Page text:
While the final products of these artists are varied, they share commonalities. Each artist is playing with the nature of medium itself. By creating works of interactive poetry, digital film, generative art, stills or short animations, each artist invites a conversation that expands our understanding of video games as an art form. While the devices that these works are created with, for, and exhibited on create assumptions as to the nature of play on a specific gaming platform (ones generally defined by the companies responsible for the manufacture and marketing of the platform), the artists in Reset challenge these assumptions by engaging us with new and unconventional forms of content and interaction not originally conceived to be exhibited on these platforms.
^^ Max Capacity’s 8 bit Cityscapes ^^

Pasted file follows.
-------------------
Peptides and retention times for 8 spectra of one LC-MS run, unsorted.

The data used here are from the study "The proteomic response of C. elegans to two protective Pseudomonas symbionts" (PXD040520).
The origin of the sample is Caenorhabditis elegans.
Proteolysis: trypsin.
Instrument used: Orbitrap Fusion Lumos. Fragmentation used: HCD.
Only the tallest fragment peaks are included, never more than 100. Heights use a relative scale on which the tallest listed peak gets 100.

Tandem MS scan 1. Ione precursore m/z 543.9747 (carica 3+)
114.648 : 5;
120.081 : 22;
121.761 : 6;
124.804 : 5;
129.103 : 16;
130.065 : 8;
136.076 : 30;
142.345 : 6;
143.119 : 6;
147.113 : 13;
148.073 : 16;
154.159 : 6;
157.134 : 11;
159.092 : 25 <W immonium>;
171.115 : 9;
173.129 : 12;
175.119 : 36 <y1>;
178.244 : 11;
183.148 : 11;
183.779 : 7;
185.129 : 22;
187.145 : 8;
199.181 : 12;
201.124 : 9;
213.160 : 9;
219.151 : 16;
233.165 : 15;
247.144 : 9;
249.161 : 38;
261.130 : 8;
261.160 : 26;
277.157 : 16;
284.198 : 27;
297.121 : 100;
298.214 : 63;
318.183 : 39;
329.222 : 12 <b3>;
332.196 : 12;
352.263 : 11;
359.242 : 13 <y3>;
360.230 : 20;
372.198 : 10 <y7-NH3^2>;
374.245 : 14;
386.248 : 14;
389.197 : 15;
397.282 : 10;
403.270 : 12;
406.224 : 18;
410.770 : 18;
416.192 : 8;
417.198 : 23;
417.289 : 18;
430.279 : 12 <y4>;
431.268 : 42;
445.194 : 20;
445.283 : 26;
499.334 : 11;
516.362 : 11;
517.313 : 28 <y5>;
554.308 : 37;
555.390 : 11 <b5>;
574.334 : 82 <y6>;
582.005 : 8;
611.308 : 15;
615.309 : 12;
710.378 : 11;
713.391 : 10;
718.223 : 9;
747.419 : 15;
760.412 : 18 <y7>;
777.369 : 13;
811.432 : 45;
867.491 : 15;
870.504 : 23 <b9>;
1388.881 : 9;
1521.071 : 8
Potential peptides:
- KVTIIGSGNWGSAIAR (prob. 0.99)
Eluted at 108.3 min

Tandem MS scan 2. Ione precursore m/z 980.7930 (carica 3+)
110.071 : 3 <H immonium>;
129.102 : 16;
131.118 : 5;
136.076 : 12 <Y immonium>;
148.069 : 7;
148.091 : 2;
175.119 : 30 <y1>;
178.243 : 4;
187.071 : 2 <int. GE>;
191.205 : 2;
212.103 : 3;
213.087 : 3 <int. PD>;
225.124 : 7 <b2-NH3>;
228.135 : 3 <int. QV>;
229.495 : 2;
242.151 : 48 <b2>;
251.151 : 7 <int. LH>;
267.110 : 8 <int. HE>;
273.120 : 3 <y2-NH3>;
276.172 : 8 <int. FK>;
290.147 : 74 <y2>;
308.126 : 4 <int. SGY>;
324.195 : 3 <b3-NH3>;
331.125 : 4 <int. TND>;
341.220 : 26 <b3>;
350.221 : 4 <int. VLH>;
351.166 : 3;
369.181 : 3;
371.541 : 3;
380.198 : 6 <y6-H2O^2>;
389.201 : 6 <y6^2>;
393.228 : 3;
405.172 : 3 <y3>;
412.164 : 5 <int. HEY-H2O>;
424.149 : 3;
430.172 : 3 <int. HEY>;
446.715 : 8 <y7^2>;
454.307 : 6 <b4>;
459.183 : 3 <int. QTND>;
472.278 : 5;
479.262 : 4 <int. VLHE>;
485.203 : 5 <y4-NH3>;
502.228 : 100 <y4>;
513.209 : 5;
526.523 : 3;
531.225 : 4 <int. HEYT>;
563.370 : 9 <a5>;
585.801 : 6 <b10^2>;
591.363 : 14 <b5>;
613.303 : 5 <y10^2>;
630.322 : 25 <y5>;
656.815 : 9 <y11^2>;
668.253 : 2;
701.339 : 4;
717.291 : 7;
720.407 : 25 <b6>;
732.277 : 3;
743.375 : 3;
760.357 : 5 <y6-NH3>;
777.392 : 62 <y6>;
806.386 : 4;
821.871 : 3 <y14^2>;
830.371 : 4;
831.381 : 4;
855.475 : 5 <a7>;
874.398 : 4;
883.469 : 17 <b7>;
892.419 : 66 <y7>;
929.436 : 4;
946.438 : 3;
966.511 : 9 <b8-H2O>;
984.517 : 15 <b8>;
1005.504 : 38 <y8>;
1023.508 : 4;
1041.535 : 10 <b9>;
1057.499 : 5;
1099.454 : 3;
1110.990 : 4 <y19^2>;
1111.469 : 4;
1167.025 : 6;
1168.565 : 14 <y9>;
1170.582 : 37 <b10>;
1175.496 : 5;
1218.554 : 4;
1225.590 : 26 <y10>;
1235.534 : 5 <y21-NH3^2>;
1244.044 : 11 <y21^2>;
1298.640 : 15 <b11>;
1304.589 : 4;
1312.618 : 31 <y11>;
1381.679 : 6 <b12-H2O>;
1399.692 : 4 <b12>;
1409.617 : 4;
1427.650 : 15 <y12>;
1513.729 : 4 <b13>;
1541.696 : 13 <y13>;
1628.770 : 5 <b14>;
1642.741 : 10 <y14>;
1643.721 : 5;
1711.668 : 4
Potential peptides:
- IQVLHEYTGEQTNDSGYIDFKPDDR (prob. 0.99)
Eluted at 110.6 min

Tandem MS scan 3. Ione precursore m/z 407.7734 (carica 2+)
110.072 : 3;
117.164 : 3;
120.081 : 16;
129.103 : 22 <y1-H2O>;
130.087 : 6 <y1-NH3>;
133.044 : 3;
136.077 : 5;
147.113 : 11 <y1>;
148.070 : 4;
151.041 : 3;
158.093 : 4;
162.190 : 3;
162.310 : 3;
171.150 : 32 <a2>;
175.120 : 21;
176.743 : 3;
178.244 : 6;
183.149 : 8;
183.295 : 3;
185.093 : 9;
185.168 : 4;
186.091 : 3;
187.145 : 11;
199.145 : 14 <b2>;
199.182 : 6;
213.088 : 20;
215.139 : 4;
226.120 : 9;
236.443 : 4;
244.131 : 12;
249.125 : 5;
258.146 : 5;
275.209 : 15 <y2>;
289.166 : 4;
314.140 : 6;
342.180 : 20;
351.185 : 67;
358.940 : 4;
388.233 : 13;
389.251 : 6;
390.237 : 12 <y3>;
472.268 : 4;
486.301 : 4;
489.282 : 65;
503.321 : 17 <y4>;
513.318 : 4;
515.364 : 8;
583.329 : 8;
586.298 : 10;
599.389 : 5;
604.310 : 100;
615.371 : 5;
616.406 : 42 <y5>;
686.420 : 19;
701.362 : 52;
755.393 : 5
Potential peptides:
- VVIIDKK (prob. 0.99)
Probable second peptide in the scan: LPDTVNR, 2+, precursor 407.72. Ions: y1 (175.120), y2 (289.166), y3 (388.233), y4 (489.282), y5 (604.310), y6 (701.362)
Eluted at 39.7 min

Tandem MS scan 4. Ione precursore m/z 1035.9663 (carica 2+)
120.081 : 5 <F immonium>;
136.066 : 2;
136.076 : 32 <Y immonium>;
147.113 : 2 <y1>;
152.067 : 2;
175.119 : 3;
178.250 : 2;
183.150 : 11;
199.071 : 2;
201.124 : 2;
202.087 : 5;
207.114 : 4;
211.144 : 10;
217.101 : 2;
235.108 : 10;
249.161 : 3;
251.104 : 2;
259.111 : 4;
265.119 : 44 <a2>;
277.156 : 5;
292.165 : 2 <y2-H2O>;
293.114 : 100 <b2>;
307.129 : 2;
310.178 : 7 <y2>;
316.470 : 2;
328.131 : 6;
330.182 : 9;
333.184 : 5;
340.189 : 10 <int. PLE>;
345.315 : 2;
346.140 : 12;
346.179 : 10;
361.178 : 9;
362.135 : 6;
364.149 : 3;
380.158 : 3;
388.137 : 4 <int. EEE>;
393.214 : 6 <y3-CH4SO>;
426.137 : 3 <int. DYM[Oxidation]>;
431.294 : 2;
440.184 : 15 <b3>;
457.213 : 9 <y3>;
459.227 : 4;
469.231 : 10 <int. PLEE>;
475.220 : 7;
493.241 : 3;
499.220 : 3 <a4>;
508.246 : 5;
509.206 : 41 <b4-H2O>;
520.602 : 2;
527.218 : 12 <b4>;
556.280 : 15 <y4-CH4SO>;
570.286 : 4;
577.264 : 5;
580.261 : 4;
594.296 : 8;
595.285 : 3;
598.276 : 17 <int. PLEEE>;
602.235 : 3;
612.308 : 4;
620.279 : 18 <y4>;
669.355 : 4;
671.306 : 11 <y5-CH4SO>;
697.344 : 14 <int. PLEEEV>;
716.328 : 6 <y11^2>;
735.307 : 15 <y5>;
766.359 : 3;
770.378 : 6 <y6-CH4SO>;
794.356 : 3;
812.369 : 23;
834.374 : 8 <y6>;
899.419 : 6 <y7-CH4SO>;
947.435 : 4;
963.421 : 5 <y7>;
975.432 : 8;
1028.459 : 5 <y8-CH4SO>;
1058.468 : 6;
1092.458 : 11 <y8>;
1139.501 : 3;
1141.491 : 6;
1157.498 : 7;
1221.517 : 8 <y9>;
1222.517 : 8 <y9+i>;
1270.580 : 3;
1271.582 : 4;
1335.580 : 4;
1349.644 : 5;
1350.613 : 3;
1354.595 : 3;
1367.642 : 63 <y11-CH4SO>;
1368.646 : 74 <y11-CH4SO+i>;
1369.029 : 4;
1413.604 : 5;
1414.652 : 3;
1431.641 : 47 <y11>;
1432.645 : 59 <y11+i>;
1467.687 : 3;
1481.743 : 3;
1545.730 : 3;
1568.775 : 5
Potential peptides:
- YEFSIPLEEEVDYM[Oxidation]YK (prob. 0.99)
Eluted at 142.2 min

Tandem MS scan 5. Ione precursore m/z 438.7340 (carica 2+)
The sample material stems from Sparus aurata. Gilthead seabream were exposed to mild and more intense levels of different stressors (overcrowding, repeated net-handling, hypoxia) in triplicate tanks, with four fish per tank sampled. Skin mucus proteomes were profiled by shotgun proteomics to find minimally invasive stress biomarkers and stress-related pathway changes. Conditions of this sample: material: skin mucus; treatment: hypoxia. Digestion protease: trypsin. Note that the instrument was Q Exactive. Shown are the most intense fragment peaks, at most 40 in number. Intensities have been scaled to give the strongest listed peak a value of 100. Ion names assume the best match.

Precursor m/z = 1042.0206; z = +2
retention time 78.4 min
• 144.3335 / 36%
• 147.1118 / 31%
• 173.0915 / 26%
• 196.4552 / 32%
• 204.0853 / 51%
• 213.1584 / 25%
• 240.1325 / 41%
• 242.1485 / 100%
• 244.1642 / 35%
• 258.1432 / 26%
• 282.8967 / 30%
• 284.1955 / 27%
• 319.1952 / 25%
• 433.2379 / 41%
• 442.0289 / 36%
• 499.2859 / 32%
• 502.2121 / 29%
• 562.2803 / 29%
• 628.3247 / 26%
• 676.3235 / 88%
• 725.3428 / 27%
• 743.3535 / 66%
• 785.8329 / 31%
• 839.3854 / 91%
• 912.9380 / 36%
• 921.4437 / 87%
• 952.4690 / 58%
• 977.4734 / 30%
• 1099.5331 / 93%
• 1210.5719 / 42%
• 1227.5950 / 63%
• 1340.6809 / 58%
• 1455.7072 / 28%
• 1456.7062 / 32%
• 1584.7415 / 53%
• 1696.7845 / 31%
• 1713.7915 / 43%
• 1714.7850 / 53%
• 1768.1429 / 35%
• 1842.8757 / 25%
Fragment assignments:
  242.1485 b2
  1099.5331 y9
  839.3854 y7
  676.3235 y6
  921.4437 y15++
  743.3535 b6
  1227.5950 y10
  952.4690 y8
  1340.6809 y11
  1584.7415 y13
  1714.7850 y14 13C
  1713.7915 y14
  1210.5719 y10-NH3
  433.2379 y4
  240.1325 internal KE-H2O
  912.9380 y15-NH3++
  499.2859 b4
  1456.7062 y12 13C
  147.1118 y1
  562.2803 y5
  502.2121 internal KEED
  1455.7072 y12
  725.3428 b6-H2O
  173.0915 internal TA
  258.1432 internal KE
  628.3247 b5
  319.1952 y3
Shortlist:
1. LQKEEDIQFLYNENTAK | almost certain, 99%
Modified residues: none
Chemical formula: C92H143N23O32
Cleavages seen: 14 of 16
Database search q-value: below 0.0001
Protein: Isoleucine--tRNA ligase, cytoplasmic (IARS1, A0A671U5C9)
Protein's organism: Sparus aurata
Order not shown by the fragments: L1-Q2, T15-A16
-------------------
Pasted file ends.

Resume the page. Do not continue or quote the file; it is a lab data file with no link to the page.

It is worth noting here how fitting it is that this exhibition is occurring at a gallery named Platform. The post-consumer player is a creator with intimate knowledge of the digital Platforms they are playing with and creating for. In much the same way a photographer must have intimate knowledge of her craft, so too do these artists in theirs. To understand a platform in this sense is to understand how both the hardware and software operations work in unison in order to display graphics, play back sound, react to various input devices and more. Those choosing to work in the fields of creative computational practices spent a great deal of time educating themselves on these operations in order to understand how to create works specific to the Platform they’ve chosen to create on/for. For example, Myfawny’s DS poems, which are viewed on a Nintendo DS, make use of the touch screen on the lower half of the console; as we tap, swipe, and draw on the touch screen, we witness a the unfolding of an auto-biographical poem on the screen on the top half of the device. Similarly, Party Time! Hexcellent!’s Track + Feel II makes use of the NES’ unique graphical tile arrangement system to in order to create graphical glitches using the console’s unique hardware configurations. These works demanded a high set of skill in order to create them, one that comes from a deep understanding of the technological nature of the platform. It is through this understanding, articulated in these artworks that enable the post-consumer player (artist) to contribute to the redefinition of the platform and how it is situated in our culture.